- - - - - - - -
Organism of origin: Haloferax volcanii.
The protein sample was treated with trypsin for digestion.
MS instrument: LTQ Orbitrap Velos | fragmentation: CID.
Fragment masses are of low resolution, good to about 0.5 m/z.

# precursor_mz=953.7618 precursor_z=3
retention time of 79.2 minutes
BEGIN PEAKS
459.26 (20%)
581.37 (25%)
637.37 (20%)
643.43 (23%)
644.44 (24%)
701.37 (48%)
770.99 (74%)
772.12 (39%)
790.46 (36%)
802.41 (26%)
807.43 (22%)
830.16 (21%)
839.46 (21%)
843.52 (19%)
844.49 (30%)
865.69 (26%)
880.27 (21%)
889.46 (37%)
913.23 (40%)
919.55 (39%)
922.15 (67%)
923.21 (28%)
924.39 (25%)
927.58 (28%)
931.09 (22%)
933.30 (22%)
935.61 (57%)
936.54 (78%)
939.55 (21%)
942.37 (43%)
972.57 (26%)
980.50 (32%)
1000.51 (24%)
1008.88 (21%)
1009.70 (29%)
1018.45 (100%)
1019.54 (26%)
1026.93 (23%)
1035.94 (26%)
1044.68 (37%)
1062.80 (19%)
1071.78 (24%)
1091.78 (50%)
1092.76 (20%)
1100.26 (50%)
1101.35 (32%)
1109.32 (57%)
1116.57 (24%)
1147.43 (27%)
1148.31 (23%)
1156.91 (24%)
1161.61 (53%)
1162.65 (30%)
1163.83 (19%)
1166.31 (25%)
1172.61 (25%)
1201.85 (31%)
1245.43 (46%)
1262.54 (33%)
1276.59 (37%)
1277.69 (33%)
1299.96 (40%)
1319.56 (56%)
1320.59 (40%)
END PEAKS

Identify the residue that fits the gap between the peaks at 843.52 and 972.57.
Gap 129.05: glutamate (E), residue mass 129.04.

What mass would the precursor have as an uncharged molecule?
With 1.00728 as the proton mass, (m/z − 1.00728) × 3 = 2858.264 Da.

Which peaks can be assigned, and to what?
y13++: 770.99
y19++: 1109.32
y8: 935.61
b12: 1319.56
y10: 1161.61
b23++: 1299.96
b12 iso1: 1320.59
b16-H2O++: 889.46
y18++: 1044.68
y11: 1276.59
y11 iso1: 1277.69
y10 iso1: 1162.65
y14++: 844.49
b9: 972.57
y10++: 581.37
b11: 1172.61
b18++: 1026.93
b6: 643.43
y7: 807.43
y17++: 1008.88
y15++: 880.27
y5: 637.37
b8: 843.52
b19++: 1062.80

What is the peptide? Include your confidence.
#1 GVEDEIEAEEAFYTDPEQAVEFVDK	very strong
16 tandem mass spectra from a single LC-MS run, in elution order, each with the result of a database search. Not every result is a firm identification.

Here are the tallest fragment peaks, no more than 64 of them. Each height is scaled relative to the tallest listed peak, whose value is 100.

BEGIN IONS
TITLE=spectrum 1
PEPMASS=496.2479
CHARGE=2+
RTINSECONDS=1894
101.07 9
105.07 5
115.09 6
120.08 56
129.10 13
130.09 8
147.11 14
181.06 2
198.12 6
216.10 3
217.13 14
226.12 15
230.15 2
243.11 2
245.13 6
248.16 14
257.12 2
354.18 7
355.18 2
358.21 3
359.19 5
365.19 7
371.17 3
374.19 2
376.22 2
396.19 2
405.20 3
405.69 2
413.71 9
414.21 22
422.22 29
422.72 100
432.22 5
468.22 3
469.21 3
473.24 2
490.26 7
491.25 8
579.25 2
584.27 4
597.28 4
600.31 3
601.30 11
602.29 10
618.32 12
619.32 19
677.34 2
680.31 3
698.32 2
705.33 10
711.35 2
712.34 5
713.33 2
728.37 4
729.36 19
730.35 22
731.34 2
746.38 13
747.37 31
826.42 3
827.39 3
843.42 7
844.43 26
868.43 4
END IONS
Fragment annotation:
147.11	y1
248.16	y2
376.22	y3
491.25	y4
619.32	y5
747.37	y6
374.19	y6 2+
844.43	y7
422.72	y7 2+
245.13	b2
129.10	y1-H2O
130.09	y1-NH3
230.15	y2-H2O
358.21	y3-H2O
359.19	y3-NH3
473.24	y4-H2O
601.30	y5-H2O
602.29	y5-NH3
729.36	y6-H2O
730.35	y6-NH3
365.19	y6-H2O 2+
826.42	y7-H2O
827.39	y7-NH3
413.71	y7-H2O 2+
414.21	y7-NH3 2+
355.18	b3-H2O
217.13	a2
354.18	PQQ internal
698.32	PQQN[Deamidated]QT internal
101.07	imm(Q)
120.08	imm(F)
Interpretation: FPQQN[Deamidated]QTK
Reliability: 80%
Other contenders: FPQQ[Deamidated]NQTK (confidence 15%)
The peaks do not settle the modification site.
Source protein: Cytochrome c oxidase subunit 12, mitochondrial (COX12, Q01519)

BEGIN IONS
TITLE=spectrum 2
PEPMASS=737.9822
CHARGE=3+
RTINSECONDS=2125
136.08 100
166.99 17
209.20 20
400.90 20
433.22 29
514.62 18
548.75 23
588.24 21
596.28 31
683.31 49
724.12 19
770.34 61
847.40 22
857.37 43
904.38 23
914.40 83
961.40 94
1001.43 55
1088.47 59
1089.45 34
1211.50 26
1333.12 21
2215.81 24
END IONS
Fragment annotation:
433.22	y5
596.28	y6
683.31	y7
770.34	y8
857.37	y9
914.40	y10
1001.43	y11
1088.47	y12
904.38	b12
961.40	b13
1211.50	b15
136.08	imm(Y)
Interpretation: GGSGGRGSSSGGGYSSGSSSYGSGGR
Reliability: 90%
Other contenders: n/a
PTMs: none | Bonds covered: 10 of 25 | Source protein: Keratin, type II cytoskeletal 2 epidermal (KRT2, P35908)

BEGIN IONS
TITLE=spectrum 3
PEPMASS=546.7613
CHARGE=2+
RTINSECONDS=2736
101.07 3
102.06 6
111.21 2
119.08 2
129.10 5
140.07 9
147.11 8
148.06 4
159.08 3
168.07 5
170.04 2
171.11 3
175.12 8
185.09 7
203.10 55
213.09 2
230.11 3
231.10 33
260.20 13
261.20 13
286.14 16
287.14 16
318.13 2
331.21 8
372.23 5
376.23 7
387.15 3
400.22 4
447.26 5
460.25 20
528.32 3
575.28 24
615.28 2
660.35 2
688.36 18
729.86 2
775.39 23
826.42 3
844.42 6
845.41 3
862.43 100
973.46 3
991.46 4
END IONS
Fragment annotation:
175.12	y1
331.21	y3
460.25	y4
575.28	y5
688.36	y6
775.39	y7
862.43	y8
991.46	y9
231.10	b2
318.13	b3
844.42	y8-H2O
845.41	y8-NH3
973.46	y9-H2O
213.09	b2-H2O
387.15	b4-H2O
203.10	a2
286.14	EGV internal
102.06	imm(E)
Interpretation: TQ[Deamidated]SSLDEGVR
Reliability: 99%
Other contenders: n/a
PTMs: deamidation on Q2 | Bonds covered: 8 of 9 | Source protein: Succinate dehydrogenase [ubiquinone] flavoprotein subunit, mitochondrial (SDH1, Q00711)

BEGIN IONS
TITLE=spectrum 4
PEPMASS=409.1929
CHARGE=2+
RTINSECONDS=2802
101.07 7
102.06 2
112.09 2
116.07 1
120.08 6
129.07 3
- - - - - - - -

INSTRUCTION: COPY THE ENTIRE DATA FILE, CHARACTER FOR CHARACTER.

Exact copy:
Organism of origin: Haloferax volcanii.
The protein sample was treated with trypsin for digestion.
MS instrument: LTQ Orbitrap Velos | fragmentation: CID.
Fragment masses are of low resolution, good to about 0.5 m/z.

# precursor_mz=953.7618 precursor_z=3
retention time of 79.2 minutes
BEGIN PEAKS
459.26 (20%)
581.37 (25%)
637.37 (20%)
643.43 (23%)
644.44 (24%)
701.37 (48%)
770.99 (74%)
772.12 (39%)
790.46 (36%)
802.41 (26%)
807.43 (22%)
830.16 (21%)
839.46 (21%)
843.52 (19%)
844.49 (30%)
865.69 (26%)
880.27 (21%)
889.46 (37%)
913.23 (40%)
919.55 (39%)
922.15 (67%)
923.21 (28%)
924.39 (25%)
927.58 (28%)
931.09 (22%)
933.30 (22%)
935.61 (57%)
936.54 (78%)
939.55 (21%)
942.37 (43%)
972.57 (26%)
980.50 (32%)
1000.51 (24%)
1008.88 (21%)
1009.70 (29%)
1018.45 (100%)
1019.54 (26%)
1026.93 (23%)
1035.94 (26%)
1044.68 (37%)
1062.80 (19%)
1071.78 (24%)
1091.78 (50%)
1092.76 (20%)
1100.26 (50%)
1101.35 (32%)
1109.32 (57%)
1116.57 (24%)
1147.43 (27%)
1148.31 (23%)
1156.91 (24%)
1161.61 (53%)
1162.65 (30%)
1163.83 (19%)
1166.31 (25%)
1172.61 (25%)
1201.85 (31%)
1245.43 (46%)
1262.54 (33%)
1276.59 (37%)
1277.69 (33%)
1299.96 (40%)
1319.56 (56%)
1320.59 (40%)
END PEAKS

Identify the residue that fits the gap between the peaks at 843.52 and 972.57.
Gap 129.05: glutamate (E), residue mass 129.04.

What mass would the precursor have as an uncharged molecule?
With 1.00728 as the proton mass, (m/z − 1.00728) × 3 = 2858.264 Da.

Which peaks can be assigned, and to what?
y13++: 770.99
y19++: 1109.32
y8: 935.61
b12: 1319.56
y10: 1161.61
b23++: 1299.96
b12 iso1: 1320.59
b16-H2O++: 889.46
y18++: 1044.68
y11: 1276.59
y11 iso1: 1277.69
y10 iso1: 1162.65
y14++: 844.49
b9: 972.57
y10++: 581.37
b11: 1172.61
b18++: 1026.93
b6: 643.43
y7: 807.43
y17++: 1008.88
y15++: 880.27
y5: 637.37
b8: 843.52
b19++: 1062.80

What is the peptide? Include your confidence.
#1 GVEDEIEAEEAFYTDPEQAVEFVDK	very strong
16 tandem mass spectra from a single LC-MS run, in elution order, each with the result of a database search. Not every result is a firm identification.

Here are the tallest fragment peaks, no more than 64 of them. Each height is scaled relative to the tallest listed peak, whose value is 100.

BEGIN IONS
TITLE=spectrum 1
PEPMASS=496.2479
CHARGE=2+
RTINSECONDS=1894
101.07 9
105.07 5
115.09 6
120.08 56
129.10 13
130.09 8
147.11 14
181.06 2
198.12 6
216.10 3
217.13 14
226.12 15
230.15 2
243.11 2
245.13 6
248.16 14
257.12 2
354.18 7
355.18 2
358.21 3
359.19 5
365.19 7
371.17 3
374.19 2
376.22 2
396.19 2
405.20 3
405.69 2
413.71 9
414.21 22
422.22 29
422.72 100
432.22 5
468.22 3
469.21 3
473.24 2
490.26 7
491.25 8
579.25 2
584.27 4
597.28 4
600.31 3
601.30 11
602.29 10
618.32 12
619.32 19
677.34 2
680.31 3
698.32 2
705.33 10
711.35 2
712.34 5
713.33 2
728.37 4
729.36 19
730.35 22
731.34 2
746.38 13
747.37 31
826.42 3
827.39 3
843.42 7
844.43 26
868.43 4
END IONS
Fragment annotation:
147.11	y1
248.16	y2
376.22	y3
491.25	y4
619.32	y5
747.37	y6
374.19	y6 2+
844.43	y7
422.72	y7 2+
245.13	b2
129.10	y1-H2O
130.09	y1-NH3
230.15	y2-H2O
358.21	y3-H2O
359.19	y3-NH3
473.24	y4-H2O
601.30	y5-H2O
602.29	y5-NH3
729.36	y6-H2O
730.35	y6-NH3
365.19	y6-H2O 2+
826.42	y7-H2O
827.39	y7-NH3
413.71	y7-H2O 2+
414.21	y7-NH3 2+
355.18	b3-H2O
217.13	a2
354.18	PQQ internal
698.32	PQQN[Deamidated]QT internal
101.07	imm(Q)
120.08	imm(F)
Interpretation: FPQQN[Deamidated]QTK
Reliability: 80%
Other contenders: FPQQ[Deamidated]NQTK (confidence 15%)
The peaks do not settle the modification site.
Source protein: Cytochrome c oxidase subunit 12, mitochondrial (COX12, Q01519)

BEGIN IONS
TITLE=spectrum 2
PEPMASS=737.9822
CHARGE=3+
RTINSECONDS=2125
136.08 100
166.99 17
209.20 20
400.90 20
433.22 29
514.62 18
548.75 23
588.24 21
596.28 31
683.31 49
724.12 19
770.34 61
847.40 22
857.37 43
904.38 23
914.40 83
961.40 94
1001.43 55
1088.47 59
1089.45 34
1211.50 26
1333.12 21
2215.81 24
END IONS
Fragment annotation:
433.22	y5
596.28	y6
683.31	y7
770.34	y8
857.37	y9
914.40	y10
1001.43	y11
1088.47	y12
904.38	b12
961.40	b13
1211.50	b15
136.08	imm(Y)
Interpretation: GGSGGRGSSSGGGYSSGSSSYGSGGR
Reliability: 90%
Other contenders: n/a
PTMs: none | Bonds covered: 10 of 25 | Source protein: Keratin, type II cytoskeletal 2 epidermal (KRT2, P35908)

BEGIN IONS
TITLE=spectrum 3
PEPMASS=546.7613
CHARGE=2+
RTINSECONDS=2736
101.07 3
102.06 6
111.21 2
119.08 2
129.10 5
140.07 9
147.11 8
148.06 4
159.08 3
168.07 5
170.04 2
171.11 3
175.12 8
185.09 7
203.10 55
213.09 2
230.11 3
231.10 33
260.20 13
261.20 13
286.14 16
287.14 16
318.13 2
331.21 8
372.23 5
376.23 7
387.15 3
400.22 4
447.26 5
460.25 20
528.32 3
575.28 24
615.28 2
660.35 2
688.36 18
729.86 2
775.39 23
826.42 3
844.42 6
845.41 3
862.43 100
973.46 3
991.46 4
END IONS
Fragment annotation:
175.12	y1
331.21	y3
460.25	y4
575.28	y5
688.36	y6
775.39	y7
862.43	y8
991.46	y9
231.10	b2
318.13	b3
844.42	y8-H2O
845.41	y8-NH3
973.46	y9-H2O
213.09	b2-H2O
387.15	b4-H2O
203.10	a2
286.14	EGV internal
102.06	imm(E)
Interpretation: TQ[Deamidated]SSLDEGVR
Reliability: 99%
Other contenders: n/a
PTMs: deamidation on Q2 | Bonds covered: 8 of 9 | Source protein: Succinate dehydrogenase [ubiquinone] flavoprotein subunit, mitochondrial (SDH1, Q00711)

BEGIN IONS
TITLE=spectrum 4
PEPMASS=409.1929
CHARGE=2+
RTINSECONDS=2802
101.07 7
102.06 2
112.09 2
116.07 1
120.08 6
129.07 3